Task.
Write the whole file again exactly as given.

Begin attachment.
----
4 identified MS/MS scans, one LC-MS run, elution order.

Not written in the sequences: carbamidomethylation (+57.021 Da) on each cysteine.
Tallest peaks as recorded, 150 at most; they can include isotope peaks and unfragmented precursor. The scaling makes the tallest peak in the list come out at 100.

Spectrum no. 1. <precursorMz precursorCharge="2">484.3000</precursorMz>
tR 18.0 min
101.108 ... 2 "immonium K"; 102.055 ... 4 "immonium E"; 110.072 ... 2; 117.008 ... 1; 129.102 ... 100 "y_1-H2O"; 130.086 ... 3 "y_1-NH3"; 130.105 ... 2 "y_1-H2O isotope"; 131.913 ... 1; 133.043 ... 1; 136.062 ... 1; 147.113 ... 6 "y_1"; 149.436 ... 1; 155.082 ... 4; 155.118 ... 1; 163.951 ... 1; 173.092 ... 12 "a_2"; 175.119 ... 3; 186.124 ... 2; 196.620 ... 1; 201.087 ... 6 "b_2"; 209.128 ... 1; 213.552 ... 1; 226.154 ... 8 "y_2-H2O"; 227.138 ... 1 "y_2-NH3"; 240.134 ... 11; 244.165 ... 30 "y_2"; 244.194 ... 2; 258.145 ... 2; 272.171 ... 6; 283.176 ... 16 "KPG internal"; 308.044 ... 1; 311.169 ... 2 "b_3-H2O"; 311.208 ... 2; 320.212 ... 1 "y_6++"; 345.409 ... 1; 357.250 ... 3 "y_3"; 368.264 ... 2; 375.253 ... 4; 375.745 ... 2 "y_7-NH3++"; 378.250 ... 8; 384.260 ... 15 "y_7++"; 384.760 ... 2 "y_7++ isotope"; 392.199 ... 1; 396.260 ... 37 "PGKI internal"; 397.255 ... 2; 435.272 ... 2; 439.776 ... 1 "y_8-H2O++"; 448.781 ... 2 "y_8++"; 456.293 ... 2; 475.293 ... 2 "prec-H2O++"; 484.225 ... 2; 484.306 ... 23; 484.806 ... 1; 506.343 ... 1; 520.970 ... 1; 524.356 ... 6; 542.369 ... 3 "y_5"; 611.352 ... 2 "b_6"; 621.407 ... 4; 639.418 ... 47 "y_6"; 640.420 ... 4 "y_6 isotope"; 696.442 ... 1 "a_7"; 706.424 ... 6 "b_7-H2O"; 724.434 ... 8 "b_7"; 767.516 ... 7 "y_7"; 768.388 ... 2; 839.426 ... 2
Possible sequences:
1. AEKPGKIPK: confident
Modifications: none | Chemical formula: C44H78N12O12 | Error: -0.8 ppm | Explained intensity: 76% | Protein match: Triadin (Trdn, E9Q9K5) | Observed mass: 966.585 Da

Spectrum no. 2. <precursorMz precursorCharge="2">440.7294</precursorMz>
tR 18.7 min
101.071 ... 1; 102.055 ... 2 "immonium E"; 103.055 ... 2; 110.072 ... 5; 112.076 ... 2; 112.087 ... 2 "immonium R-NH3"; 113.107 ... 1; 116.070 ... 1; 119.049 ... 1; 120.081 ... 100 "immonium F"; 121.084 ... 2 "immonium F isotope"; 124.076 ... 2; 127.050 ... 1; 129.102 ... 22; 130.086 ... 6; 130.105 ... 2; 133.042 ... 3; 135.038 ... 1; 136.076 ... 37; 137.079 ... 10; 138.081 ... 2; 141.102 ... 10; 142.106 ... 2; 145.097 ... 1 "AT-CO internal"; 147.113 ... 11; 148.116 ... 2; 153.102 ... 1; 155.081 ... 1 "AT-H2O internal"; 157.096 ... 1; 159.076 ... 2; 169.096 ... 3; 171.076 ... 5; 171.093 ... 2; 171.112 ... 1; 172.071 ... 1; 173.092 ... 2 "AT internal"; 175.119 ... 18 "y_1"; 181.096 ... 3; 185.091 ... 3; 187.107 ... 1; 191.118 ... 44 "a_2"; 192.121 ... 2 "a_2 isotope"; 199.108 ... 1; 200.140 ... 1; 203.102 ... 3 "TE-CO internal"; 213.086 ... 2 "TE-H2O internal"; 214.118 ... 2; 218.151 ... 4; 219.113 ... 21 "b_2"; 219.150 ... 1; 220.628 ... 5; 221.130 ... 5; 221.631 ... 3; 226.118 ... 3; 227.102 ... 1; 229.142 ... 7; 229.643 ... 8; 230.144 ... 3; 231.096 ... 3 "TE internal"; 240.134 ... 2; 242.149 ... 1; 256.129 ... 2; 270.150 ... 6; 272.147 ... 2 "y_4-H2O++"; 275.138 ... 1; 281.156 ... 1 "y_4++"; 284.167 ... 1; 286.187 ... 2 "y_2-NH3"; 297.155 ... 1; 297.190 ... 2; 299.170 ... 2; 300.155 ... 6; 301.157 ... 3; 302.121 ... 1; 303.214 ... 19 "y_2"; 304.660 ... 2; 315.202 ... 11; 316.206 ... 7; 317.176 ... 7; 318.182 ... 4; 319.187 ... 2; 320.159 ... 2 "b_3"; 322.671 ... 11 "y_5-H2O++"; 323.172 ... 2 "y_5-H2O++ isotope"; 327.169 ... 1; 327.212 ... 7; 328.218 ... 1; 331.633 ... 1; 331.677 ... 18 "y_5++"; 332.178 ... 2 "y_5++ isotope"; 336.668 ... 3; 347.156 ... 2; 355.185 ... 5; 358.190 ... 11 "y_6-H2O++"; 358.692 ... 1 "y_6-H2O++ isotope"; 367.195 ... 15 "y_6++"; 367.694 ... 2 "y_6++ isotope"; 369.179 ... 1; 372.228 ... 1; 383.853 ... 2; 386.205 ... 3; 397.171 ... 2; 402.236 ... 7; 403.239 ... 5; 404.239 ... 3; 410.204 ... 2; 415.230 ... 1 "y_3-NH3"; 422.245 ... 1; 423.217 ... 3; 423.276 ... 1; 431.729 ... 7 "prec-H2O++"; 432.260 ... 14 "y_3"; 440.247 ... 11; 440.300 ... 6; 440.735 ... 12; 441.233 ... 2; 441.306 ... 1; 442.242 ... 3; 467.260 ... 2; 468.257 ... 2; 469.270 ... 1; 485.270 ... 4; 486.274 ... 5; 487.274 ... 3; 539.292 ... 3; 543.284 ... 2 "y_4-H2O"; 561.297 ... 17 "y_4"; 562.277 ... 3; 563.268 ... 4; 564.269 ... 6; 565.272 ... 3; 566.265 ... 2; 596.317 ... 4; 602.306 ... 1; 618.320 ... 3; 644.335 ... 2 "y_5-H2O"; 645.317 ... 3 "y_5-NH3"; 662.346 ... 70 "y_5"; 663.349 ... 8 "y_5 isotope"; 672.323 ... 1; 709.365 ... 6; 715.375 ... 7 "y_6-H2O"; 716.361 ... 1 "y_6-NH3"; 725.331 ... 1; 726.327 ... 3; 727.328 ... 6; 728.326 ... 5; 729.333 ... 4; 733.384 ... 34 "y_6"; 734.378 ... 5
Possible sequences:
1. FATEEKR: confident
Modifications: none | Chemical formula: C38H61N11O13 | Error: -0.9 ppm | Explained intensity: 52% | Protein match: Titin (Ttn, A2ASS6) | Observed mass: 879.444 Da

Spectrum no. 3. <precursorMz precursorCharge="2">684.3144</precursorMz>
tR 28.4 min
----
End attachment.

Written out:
4 identified MS/MS scans, one LC-MS run, elution order.

Not written in the sequences: carbamidomethylation (+57.021 Da) on each cysteine.
Tallest peaks as recorded, 150 at most; they can include isotope peaks and unfragmented precursor. The scaling makes the tallest peak in the list come out at 100.

Spectrum no. 1. <precursorMz precursorCharge="2">484.3000</precursorMz>
tR 18.0 min
101.108 ... 2 "immonium K"; 102.055 ... 4 "immonium E"; 110.072 ... 2; 117.008 ... 1; 129.102 ... 100 "y_1-H2O"; 130.086 ... 3 "y_1-NH3"; 130.105 ... 2 "y_1-H2O isotope"; 131.913 ... 1; 133.043 ... 1; 136.062 ... 1; 147.113 ... 6 "y_1"; 149.436 ... 1; 155.082 ... 4; 155.118 ... 1; 163.951 ... 1; 173.092 ... 12 "a_2"; 175.119 ... 3; 186.124 ... 2; 196.620 ... 1; 201.087 ... 6 "b_2"; 209.128 ... 1; 213.552 ... 1; 226.154 ... 8 "y_2-H2O"; 227.138 ... 1 "y_2-NH3"; 240.134 ... 11; 244.165 ... 30 "y_2"; 244.194 ... 2; 258.145 ... 2; 272.171 ... 6; 283.176 ... 16 "KPG internal"; 308.044 ... 1; 311.169 ... 2 "b_3-H2O"; 311.208 ... 2; 320.212 ... 1 "y_6++"; 345.409 ... 1; 357.250 ... 3 "y_3"; 368.264 ... 2; 375.253 ... 4; 375.745 ... 2 "y_7-NH3++"; 378.250 ... 8; 384.260 ... 15 "y_7++"; 384.760 ... 2 "y_7++ isotope"; 392.199 ... 1; 396.260 ... 37 "PGKI internal"; 397.255 ... 2; 435.272 ... 2; 439.776 ... 1 "y_8-H2O++"; 448.781 ... 2 "y_8++"; 456.293 ... 2; 475.293 ... 2 "prec-H2O++"; 484.225 ... 2; 484.306 ... 23; 484.806 ... 1; 506.343 ... 1; 520.970 ... 1; 524.356 ... 6; 542.369 ... 3 "y_5"; 611.352 ... 2 "b_6"; 621.407 ... 4; 639.418 ... 47 "y_6"; 640.420 ... 4 "y_6 isotope"; 696.442 ... 1 "a_7"; 706.424 ... 6 "b_7-H2O"; 724.434 ... 8 "b_7"; 767.516 ... 7 "y_7"; 768.388 ... 2; 839.426 ... 2
Possible sequences:
1. AEKPGKIPK: confident
Modifications: none | Chemical formula: C44H78N12O12 | Error: -0.8 ppm | Explained intensity: 76% | Protein match: Triadin (Trdn, E9Q9K5) | Observed mass: 966.585 Da

Spectrum no. 2. <precursorMz precursorCharge="2">440.7294</precursorMz>
tR 18.7 min
101.071 ... 1; 102.055 ... 2 "immonium E"; 103.055 ... 2; 110.072 ... 5; 112.076 ... 2; 112.087 ... 2 "immonium R-NH3"; 113.107 ... 1; 116.070 ... 1; 119.049 ... 1; 120.081 ... 100 "immonium F"; 121.084 ... 2 "immonium F isotope"; 124.076 ... 2; 127.050 ... 1; 129.102 ... 22; 130.086 ... 6; 130.105 ... 2; 133.042 ... 3; 135.038 ... 1; 136.076 ... 37; 137.079 ... 10; 138.081 ... 2; 141.102 ... 10; 142.106 ... 2; 145.097 ... 1 "AT-CO internal"; 147.113 ... 11; 148.116 ... 2; 153.102 ... 1; 155.081 ... 1 "AT-H2O internal"; 157.096 ... 1; 159.076 ... 2; 169.096 ... 3; 171.076 ... 5; 171.093 ... 2; 171.112 ... 1; 172.071 ... 1; 173.092 ... 2 "AT internal"; 175.119 ... 18 "y_1"; 181.096 ... 3; 185.091 ... 3; 187.107 ... 1; 191.118 ... 44 "a_2"; 192.121 ... 2 "a_2 isotope"; 199.108 ... 1; 200.140 ... 1; 203.102 ... 3 "TE-CO internal"; 213.086 ... 2 "TE-H2O internal"; 214.118 ... 2; 218.151 ... 4; 219.113 ... 21 "b_2"; 219.150 ... 1; 220.628 ... 5; 221.130 ... 5; 221.631 ... 3; 226.118 ... 3; 227.102 ... 1; 229.142 ... 7; 229.643 ... 8; 230.144 ... 3; 231.096 ... 3 "TE internal"; 240.134 ... 2; 242.149 ... 1; 256.129 ... 2; 270.150 ... 6; 272.147 ... 2 "y_4-H2O++"; 275.138 ... 1; 281.156 ... 1 "y_4++"; 284.167 ... 1; 286.187 ... 2 "y_2-NH3"; 297.155 ... 1; 297.190 ... 2; 299.170 ... 2; 300.155 ... 6; 301.157 ... 3; 302.121 ... 1; 303.214 ... 19 "y_2"; 304.660 ... 2; 315.202 ... 11; 316.206 ... 7; 317.176 ... 7; 318.182 ... 4; 319.187 ... 2; 320.159 ... 2 "b_3"; 322.671 ... 11 "y_5-H2O++"; 323.172 ... 2 "y_5-H2O++ isotope"; 327.169 ... 1; 327.212 ... 7; 328.218 ... 1; 331.633 ... 1; 331.677 ... 18 "y_5++"; 332.178 ... 2 "y_5++ isotope"; 336.668 ... 3; 347.156 ... 2; 355.185 ... 5; 358.190 ... 11 "y_6-H2O++"; 358.692 ... 1 "y_6-H2O++ isotope"; 367.195 ... 15 "y_6++"; 367.694 ... 2 "y_6++ isotope"; 369.179 ... 1; 372.228 ... 1; 383.853 ... 2; 386.205 ... 3; 397.171 ... 2; 402.236 ... 7; 403.239 ... 5; 404.239 ... 3; 410.204 ... 2; 415.230 ... 1 "y_3-NH3"; 422.245 ... 1; 423.217 ... 3; 423.276 ... 1; 431.729 ... 7 "prec-H2O++"; 432.260 ... 14 "y_3"; 440.247 ... 11; 440.300 ... 6; 440.735 ... 12; 441.233 ... 2; 441.306 ... 1; 442.242 ... 3; 467.260 ... 2; 468.257 ... 2; 469.270 ... 1; 485.270 ... 4; 486.274 ... 5; 487.274 ... 3; 539.292 ... 3; 543.284 ... 2 "y_4-H2O"; 561.297 ... 17 "y_4"; 562.277 ... 3; 563.268 ... 4; 564.269 ... 6; 565.272 ... 3; 566.265 ... 2; 596.317 ... 4; 602.306 ... 1; 618.320 ... 3; 644.335 ... 2 "y_5-H2O"; 645.317 ... 3 "y_5-NH3"; 662.346 ... 70 "y_5"; 663.349 ... 8 "y_5 isotope"; 672.323 ... 1; 709.365 ... 6; 715.375 ... 7 "y_6-H2O"; 716.361 ... 1 "y_6-NH3"; 725.331 ... 1; 726.327 ... 3; 727.328 ... 6; 728.326 ... 5; 729.333 ... 4; 733.384 ... 34 "y_6"; 734.378 ... 5
Possible sequences:
1. FATEEKR: confident
Modifications: none | Chemical formula: C38H61N11O13 | Error: -0.9 ppm | Explained intensity: 52% | Protein match: Titin (Ttn, A2ASS6) | Observed mass: 879.444 Da

Spectrum no. 3. <precursorMz precursorCharge="2">684.3144</precursorMz>
tR 28.4 min